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Hunting the Right UI and UX Designer For Your Development Project

Almost 95% of all job descriptions for user experience (UX) and user interface (UI) designers look like this one below.

ux designer skills, ui designer skills
But the irony is that companies that post such job descriptions will most likely fail their recruiting goals, because, as specialists suggest, finding great UX and UI design skills in one person is a mission impossible!

Although it may sound strange, but UX designer and UI designer are two totally different roles and one person should not be hired to be responsible for both functions.

Check out a related article:

In this blog post I won’t talk about how to review portfolios, interview candidates or convince a designer to join your web or mobile development team. I’d rather help you answer one main question you should ask yourself before launching any software development project - What kind of a designer do I need for my project?

As a matter of fact, UX and UI are two facets that strictly define the success of your mobile application. If your mobile app is full of bugs and/or has poor quality, it is the failure of UX. If your mobile app isn’t easy to use and intuitive enough, it is the failure of UI.
See below our Checklist of focus areas and skills relevant to UX and UI designer jobs.

difference between ux and ui designer

So, as you can see, it’s of high importance to create the right job descriptions for each area in order to hunt the right people and have them join your mobile development team. Mixing UX and UI design skills in one description can, in fact, discourage specialists from applying for the job with your company.

Remember - even if you manage to find a candidate with equally stellar UI and UX design skills, s/he may not perform to your expectations due to a huge amount of work relating to UI and UX design.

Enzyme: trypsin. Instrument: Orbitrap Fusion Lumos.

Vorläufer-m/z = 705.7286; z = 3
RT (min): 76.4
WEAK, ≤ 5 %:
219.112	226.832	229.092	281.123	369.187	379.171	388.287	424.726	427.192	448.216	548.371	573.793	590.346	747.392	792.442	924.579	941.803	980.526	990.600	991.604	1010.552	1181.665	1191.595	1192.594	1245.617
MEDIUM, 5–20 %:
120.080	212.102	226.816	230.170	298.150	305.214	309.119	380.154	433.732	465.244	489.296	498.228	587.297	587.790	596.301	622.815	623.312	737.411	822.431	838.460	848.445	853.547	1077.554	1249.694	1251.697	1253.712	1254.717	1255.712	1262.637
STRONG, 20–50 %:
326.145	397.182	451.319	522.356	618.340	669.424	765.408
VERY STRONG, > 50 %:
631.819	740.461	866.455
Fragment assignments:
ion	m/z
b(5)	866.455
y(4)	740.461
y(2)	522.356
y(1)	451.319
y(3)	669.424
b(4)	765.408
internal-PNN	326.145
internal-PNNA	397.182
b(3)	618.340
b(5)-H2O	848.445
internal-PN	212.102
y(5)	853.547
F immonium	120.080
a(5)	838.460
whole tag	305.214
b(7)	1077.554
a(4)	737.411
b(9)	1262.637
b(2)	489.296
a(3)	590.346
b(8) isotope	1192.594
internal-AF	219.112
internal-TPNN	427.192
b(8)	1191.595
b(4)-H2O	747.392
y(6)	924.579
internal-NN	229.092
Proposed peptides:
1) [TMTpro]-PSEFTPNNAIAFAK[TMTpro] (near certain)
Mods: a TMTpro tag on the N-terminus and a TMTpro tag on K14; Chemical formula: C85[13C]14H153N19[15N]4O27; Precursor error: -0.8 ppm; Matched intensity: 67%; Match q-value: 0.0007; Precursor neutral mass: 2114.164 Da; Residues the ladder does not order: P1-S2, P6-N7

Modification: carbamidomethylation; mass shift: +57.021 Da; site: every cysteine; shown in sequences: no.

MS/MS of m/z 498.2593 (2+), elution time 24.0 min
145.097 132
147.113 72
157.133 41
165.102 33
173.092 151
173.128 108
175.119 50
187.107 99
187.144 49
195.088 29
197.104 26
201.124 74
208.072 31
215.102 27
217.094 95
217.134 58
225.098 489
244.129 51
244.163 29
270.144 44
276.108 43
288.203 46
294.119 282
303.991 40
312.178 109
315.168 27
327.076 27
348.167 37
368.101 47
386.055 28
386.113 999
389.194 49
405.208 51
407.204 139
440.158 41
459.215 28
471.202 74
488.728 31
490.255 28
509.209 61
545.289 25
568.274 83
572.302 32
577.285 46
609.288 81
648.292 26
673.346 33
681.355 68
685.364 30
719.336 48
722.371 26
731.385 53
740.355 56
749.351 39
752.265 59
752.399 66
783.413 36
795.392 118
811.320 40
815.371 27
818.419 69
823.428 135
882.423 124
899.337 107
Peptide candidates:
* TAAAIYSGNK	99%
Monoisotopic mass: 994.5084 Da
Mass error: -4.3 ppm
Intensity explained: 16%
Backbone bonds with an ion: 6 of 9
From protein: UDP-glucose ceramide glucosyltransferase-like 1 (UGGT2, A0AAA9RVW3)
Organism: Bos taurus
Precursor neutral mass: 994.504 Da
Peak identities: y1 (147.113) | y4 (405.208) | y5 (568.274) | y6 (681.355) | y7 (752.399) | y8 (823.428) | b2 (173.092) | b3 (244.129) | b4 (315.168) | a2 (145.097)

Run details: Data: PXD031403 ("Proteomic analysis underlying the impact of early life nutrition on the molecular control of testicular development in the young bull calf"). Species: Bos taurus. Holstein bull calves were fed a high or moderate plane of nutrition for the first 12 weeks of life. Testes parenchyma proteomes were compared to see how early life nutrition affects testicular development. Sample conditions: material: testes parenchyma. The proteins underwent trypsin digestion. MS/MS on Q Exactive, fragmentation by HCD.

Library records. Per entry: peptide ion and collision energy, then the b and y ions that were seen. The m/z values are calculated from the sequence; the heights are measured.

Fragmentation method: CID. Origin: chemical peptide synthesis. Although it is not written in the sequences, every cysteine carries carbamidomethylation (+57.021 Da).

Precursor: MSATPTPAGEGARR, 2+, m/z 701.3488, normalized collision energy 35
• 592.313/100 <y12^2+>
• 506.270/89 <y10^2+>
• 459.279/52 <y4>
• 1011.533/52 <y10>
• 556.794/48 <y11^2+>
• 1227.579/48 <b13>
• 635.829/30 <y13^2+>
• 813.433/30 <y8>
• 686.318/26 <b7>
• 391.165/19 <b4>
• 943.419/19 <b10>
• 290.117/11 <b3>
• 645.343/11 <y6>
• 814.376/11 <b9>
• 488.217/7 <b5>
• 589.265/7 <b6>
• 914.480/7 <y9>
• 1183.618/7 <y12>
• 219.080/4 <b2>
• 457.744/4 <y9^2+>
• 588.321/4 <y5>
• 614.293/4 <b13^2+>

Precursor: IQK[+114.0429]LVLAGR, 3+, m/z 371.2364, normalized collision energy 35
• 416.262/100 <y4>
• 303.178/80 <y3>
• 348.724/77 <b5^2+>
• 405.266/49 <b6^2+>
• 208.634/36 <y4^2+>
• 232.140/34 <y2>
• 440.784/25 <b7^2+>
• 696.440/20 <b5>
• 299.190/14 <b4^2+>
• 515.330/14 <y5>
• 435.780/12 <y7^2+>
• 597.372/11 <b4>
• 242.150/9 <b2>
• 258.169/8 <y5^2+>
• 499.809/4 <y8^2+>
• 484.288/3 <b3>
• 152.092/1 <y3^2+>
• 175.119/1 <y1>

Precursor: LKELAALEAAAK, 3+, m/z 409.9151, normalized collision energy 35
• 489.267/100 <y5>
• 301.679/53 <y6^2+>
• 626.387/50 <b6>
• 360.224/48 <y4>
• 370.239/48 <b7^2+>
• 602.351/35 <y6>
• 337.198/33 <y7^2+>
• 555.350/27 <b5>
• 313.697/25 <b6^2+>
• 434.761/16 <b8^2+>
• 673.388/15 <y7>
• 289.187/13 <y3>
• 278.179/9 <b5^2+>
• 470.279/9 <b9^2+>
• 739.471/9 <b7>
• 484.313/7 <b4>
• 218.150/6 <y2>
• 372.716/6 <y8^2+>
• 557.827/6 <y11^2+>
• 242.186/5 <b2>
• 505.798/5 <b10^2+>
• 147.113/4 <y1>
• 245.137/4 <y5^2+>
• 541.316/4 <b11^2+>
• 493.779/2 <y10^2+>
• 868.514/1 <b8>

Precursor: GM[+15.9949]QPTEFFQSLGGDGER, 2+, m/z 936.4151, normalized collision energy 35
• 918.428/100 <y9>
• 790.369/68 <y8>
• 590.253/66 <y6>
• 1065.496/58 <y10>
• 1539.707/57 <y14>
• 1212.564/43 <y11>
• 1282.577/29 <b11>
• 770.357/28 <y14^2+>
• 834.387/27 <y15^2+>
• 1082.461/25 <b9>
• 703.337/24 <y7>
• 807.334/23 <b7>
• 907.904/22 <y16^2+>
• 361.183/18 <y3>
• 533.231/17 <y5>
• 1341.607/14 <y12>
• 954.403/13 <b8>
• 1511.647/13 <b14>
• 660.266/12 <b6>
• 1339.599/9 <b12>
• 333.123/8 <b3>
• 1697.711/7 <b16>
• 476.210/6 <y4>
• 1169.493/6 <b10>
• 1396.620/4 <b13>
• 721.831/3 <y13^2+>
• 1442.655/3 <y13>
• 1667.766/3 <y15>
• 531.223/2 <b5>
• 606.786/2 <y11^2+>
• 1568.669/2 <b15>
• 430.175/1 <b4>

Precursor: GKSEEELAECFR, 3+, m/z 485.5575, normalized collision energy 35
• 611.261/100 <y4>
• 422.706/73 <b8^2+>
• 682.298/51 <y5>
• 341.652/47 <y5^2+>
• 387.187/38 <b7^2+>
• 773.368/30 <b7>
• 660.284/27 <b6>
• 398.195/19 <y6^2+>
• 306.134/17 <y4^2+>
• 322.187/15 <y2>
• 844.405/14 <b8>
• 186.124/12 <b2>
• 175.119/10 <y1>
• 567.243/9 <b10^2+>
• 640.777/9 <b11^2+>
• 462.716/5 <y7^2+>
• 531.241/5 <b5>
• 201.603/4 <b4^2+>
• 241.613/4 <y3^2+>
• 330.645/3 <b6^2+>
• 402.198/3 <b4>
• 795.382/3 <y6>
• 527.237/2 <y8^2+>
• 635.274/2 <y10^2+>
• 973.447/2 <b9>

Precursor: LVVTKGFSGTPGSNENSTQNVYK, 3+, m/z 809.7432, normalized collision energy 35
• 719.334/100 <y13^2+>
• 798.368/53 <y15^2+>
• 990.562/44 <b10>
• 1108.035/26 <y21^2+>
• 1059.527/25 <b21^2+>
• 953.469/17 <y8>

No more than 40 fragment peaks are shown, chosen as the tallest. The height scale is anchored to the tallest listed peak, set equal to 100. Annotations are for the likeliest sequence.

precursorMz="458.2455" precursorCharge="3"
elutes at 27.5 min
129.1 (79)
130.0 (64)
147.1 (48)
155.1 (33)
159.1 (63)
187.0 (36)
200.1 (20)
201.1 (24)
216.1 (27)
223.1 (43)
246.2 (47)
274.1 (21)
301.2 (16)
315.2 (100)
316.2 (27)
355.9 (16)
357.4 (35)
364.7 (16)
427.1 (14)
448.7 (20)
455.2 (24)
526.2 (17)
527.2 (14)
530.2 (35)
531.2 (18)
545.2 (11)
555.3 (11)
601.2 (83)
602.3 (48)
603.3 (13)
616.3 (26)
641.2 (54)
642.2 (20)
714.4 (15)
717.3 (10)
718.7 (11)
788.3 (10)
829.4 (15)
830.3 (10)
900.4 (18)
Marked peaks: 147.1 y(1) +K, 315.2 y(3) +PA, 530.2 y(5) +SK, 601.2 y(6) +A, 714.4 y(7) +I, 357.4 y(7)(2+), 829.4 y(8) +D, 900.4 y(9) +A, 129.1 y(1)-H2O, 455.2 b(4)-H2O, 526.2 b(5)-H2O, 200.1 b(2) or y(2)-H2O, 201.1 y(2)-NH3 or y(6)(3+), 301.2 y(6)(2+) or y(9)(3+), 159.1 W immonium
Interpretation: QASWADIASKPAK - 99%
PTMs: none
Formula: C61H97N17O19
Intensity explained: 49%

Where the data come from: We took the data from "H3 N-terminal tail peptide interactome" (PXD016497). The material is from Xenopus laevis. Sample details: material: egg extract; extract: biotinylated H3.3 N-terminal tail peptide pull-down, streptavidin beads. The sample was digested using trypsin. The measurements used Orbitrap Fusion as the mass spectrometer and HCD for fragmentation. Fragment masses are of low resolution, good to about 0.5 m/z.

There are some complicated trade-offs to be made:

Should your designer be able to code?

It’s important for any designer to understand the basics of mobile software development. But usually it’s a bad idea to ask designer to write production code, since many designers can’t code and putting this skill to your job description will limit a number of candidates. You must hire a front-end developer for coding, and let your designer design!

Interaction design or visual design?

Whom to hire depends on your mobile application and what is most important for your customers.

The main goal is to deliver your mobile product to your user as effectively as possible. If you do this, you won’t have a problem selling or benefiting from your mobile application. Hire someone who will understand your user and will be able to find a healthy balance between wants, needs, and must-haves!

Still not sure what primary skills to look for in your candidates? Feel free to order our Software Development Project Advisory service and we’ll help you identify the job roles and skills that would be most appropriate for your particular mobile product!

Lana is our Marketing Business Analyst that accepts Technology as the Well of Salvation